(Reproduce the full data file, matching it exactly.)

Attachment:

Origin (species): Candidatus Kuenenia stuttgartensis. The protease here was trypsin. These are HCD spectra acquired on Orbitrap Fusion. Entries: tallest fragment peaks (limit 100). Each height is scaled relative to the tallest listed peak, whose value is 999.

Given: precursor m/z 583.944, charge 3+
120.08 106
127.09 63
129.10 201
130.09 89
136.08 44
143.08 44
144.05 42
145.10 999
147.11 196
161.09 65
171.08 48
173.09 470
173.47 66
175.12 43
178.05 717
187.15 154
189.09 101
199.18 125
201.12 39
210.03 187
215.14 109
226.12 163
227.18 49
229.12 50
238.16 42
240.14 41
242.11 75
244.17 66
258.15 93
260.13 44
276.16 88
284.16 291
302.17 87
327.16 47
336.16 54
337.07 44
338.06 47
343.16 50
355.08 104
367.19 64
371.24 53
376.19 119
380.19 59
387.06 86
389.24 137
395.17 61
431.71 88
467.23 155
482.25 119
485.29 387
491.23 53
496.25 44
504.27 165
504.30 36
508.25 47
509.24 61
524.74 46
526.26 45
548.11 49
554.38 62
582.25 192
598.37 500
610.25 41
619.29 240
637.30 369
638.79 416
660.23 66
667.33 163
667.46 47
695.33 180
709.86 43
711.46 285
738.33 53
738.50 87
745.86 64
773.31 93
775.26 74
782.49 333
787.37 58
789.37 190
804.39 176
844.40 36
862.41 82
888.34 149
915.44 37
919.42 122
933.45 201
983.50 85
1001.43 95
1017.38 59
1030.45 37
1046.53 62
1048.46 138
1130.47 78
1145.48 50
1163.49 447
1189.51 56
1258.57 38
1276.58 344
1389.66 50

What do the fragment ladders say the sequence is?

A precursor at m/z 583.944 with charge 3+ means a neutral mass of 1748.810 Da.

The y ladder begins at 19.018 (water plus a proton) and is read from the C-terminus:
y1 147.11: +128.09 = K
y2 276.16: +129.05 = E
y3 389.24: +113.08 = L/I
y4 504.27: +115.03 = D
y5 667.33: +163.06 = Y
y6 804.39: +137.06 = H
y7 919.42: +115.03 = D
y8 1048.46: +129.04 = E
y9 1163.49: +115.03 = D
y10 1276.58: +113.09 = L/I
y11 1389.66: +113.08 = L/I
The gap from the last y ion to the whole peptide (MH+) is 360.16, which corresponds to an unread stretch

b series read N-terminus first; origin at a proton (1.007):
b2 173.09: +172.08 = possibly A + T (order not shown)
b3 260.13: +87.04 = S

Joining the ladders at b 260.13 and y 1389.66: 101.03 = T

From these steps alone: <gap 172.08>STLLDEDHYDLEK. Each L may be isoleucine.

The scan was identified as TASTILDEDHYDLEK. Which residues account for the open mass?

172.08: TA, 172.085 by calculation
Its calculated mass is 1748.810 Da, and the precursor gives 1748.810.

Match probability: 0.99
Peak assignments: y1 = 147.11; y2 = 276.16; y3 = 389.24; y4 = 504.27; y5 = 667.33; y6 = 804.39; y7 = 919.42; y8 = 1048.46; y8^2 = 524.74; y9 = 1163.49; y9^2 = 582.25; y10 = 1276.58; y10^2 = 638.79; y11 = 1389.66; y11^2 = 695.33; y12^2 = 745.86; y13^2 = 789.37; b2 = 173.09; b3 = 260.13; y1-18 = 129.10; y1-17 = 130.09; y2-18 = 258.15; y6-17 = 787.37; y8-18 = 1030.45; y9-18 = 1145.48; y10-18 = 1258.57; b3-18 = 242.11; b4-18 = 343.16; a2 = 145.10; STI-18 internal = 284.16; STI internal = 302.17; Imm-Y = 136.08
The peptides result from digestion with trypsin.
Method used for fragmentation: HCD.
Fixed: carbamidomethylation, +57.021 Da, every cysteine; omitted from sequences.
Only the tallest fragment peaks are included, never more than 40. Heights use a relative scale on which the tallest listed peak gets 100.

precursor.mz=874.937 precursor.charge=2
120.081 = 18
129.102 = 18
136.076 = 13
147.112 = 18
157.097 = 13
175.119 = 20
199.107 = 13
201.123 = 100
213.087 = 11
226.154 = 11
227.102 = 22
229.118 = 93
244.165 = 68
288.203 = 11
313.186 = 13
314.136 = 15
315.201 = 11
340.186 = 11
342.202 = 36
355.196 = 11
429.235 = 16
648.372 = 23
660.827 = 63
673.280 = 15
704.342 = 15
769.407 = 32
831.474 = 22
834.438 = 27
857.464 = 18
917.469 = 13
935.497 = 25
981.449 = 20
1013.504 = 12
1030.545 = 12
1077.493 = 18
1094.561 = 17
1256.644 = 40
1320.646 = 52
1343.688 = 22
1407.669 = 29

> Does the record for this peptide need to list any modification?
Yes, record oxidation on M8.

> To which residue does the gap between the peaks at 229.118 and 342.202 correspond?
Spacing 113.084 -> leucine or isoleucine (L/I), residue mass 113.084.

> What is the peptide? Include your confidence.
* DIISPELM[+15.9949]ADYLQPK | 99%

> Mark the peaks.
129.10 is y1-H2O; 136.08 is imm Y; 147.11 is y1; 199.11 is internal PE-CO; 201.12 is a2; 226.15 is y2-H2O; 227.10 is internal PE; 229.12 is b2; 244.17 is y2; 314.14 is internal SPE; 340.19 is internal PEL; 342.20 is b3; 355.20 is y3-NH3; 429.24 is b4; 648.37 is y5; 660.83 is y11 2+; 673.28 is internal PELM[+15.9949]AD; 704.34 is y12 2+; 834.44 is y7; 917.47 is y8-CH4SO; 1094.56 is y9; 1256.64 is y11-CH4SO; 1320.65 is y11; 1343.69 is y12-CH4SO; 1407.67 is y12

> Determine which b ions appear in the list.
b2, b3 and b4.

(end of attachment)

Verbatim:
Origin (species): Candidatus Kuenenia stuttgartensis. The protease here was trypsin. These are HCD spectra acquired on Orbitrap Fusion. Entries: tallest fragment peaks (limit 100). Each height is scaled relative to the tallest listed peak, whose value is 999.

Given: precursor m/z 583.944, charge 3+
120.08 106
127.09 63
129.10 201
130.09 89
136.08 44
143.08 44
144.05 42
145.10 999
147.11 196
161.09 65
171.08 48
173.09 470
173.47 66
175.12 43
178.05 717
187.15 154
189.09 101
199.18 125
201.12 39
210.03 187
215.14 109
226.12 163
227.18 49
229.12 50
238.16 42
240.14 41
242.11 75
244.17 66
258.15 93
260.13 44
276.16 88
284.16 291
302.17 87
327.16 47
336.16 54
337.07 44
338.06 47
343.16 50
355.08 104
367.19 64
371.24 53
376.19 119
380.19 59
387.06 86
389.24 137
395.17 61
431.71 88
467.23 155
482.25 119
485.29 387
491.23 53
496.25 44
504.27 165
504.30 36
508.25 47
509.24 61
524.74 46
526.26 45
548.11 49
554.38 62
582.25 192
598.37 500
610.25 41
619.29 240
637.30 369
638.79 416
660.23 66
667.33 163
667.46 47
695.33 180
709.86 43
711.46 285
738.33 53
738.50 87
745.86 64
773.31 93
775.26 74
782.49 333
787.37 58
789.37 190
804.39 176
844.40 36
862.41 82
888.34 149
915.44 37
919.42 122
933.45 201
983.50 85
1001.43 95
1017.38 59
1030.45 37
1046.53 62
1048.46 138
1130.47 78
1145.48 50
1163.49 447
1189.51 56
1258.57 38
1276.58 344
1389.66 50

What do the fragment ladders say the sequence is?

A precursor at m/z 583.944 with charge 3+ means a neutral mass of 1748.810 Da.

The y ladder begins at 19.018 (water plus a proton) and is read from the C-terminus:
y1 147.11: +128.09 = K
y2 276.16: +129.05 = E
y3 389.24: +113.08 = L/I
y4 504.27: +115.03 = D
y5 667.33: +163.06 = Y
y6 804.39: +137.06 = H
y7 919.42: +115.03 = D
y8 1048.46: +129.04 = E
y9 1163.49: +115.03 = D
y10 1276.58: +113.09 = L/I
y11 1389.66: +113.08 = L/I
The gap from the last y ion to the whole peptide (MH+) is 360.16, which corresponds to an unread stretch

b series read N-terminus first; origin at a proton (1.007):
b2 173.09: +172.08 = possibly A + T (order not shown)
b3 260.13: +87.04 = S

Joining the ladders at b 260.13 and y 1389.66: 101.03 = T

From these steps alone: <gap 172.08>STLLDEDHYDLEK. Each L may be isoleucine.

The scan was identified as TASTILDEDHYDLEK. Which residues account for the open mass?

172.08: TA, 172.085 by calculation
Its calculated mass is 1748.810 Da, and the precursor gives 1748.810.

Match probability: 0.99
Peak assignments: y1 = 147.11; y2 = 276.16; y3 = 389.24; y4 = 504.27; y5 = 667.33; y6 = 804.39; y7 = 919.42; y8 = 1048.46; y8^2 = 524.74; y9 = 1163.49; y9^2 = 582.25; y10 = 1276.58; y10^2 = 638.79; y11 = 1389.66; y11^2 = 695.33; y12^2 = 745.86; y13^2 = 789.37; b2 = 173.09; b3 = 260.13; y1-18 = 129.10; y1-17 = 130.09; y2-18 = 258.15; y6-17 = 787.37; y8-18 = 1030.45; y9-18 = 1145.48; y10-18 = 1258.57; b3-18 = 242.11; b4-18 = 343.16; a2 = 145.10; STI-18 internal = 284.16; STI internal = 302.17; Imm-Y = 136.08
The peptides result from digestion with trypsin.
Method used for fragmentation: HCD.
Fixed: carbamidomethylation, +57.021 Da, every cysteine; omitted from sequences.
Only the tallest fragment peaks are included, never more than 40. Heights use a relative scale on which the tallest listed peak gets 100.

precursor.mz=874.937 precursor.charge=2
120.081 = 18
129.102 = 18
136.076 = 13
147.112 = 18
157.097 = 13
175.119 = 20
199.107 = 13
201.123 = 100
213.087 = 11
226.154 = 11
227.102 = 22
229.118 = 93
244.165 = 68
288.203 = 11
313.186 = 13
314.136 = 15
315.201 = 11
340.186 = 11
342.202 = 36
355.196 = 11
429.235 = 16
648.372 = 23
660.827 = 63
673.280 = 15
704.342 = 15
769.407 = 32
831.474 = 22
834.438 = 27
857.464 = 18
917.469 = 13
935.497 = 25
981.449 = 20
1013.504 = 12
1030.545 = 12
1077.493 = 18
1094.561 = 17
1256.644 = 40
1320.646 = 52
1343.688 = 22
1407.669 = 29

> Does the record for this peptide need to list any modification?
Yes, record oxidation on M8.

> To which residue does the gap between the peaks at 229.118 and 342.202 correspond?
Spacing 113.084 -> leucine or isoleucine (L/I), residue mass 113.084.

> What is the peptide? Include your confidence.
* DIISPELM[+15.9949]ADYLQPK | 99%

> Mark the peaks.
129.10 is y1-H2O; 136.08 is imm Y; 147.11 is y1; 199.11 is internal PE-CO; 201.12 is a2; 226.15 is y2-H2O; 227.10 is internal PE; 229.12 is b2; 244.17 is y2; 314.14 is internal SPE; 340.19 is internal PEL; 342.20 is b3; 355.20 is y3-NH3; 429.24 is b4; 648.37 is y5; 660.83 is y11 2+; 673.28 is internal PELM[+15.9949]AD; 704.34 is y12 2+; 834.44 is y7; 917.47 is y8-CH4SO; 1094.56 is y9; 1256.64 is y11-CH4SO; 1320.65 is y11; 1343.69 is y12-CH4SO; 1407.67 is y12

> Determine which b ions appear in the list.
b2, b3 and b4.